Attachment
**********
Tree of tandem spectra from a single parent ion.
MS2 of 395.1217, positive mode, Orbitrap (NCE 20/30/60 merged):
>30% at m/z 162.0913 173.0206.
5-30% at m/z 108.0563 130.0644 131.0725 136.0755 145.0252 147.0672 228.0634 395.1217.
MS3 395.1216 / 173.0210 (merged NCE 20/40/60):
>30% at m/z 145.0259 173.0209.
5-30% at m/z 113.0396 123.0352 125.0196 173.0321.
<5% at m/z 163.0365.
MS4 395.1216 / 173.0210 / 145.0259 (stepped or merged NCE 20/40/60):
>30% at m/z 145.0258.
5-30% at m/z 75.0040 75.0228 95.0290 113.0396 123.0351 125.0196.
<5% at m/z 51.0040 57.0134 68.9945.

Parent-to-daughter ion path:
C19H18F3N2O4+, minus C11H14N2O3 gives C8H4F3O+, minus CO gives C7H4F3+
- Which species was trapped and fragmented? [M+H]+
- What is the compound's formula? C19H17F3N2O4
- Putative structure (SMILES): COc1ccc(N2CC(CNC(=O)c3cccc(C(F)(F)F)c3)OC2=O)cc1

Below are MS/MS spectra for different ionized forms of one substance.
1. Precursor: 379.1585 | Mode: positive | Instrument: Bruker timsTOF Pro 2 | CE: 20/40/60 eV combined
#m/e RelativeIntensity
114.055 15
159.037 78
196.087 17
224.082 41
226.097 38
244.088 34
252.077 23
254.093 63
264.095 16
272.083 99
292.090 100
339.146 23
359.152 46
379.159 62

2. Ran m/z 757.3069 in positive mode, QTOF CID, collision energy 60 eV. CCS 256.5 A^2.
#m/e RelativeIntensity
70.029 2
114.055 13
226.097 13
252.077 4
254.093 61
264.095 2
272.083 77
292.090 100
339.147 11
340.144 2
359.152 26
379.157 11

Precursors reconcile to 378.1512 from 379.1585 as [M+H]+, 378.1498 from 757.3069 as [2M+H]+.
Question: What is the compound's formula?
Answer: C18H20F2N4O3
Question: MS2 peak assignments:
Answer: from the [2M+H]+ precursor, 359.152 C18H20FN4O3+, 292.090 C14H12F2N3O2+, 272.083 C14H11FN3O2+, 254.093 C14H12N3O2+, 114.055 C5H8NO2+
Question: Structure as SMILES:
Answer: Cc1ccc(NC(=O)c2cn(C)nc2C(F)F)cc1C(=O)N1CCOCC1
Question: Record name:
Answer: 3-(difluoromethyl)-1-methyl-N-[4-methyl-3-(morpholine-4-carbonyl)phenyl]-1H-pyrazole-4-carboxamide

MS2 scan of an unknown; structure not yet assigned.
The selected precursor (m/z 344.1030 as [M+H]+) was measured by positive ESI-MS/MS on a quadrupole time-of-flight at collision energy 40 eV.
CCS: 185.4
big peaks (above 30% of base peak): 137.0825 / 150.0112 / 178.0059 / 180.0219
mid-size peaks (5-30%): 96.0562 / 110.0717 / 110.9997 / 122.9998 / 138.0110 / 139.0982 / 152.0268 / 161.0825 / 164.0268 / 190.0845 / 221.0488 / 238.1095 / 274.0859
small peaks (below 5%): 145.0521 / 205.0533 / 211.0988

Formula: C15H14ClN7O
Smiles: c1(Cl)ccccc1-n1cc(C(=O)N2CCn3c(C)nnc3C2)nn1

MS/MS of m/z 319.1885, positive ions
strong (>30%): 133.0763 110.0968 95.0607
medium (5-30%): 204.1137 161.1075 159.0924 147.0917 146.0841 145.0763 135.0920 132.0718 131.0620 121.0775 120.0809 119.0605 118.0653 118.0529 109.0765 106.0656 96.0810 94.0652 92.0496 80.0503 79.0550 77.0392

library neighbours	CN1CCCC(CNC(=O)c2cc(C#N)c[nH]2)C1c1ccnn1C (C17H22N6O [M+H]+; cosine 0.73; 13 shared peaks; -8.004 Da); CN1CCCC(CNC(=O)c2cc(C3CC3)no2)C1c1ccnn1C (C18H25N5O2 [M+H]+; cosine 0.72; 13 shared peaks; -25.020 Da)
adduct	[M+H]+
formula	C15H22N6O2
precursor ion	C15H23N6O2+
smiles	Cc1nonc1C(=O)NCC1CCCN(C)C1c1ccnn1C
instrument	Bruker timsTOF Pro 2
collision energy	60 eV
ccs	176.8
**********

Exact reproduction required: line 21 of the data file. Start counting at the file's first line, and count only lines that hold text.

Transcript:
114.055 15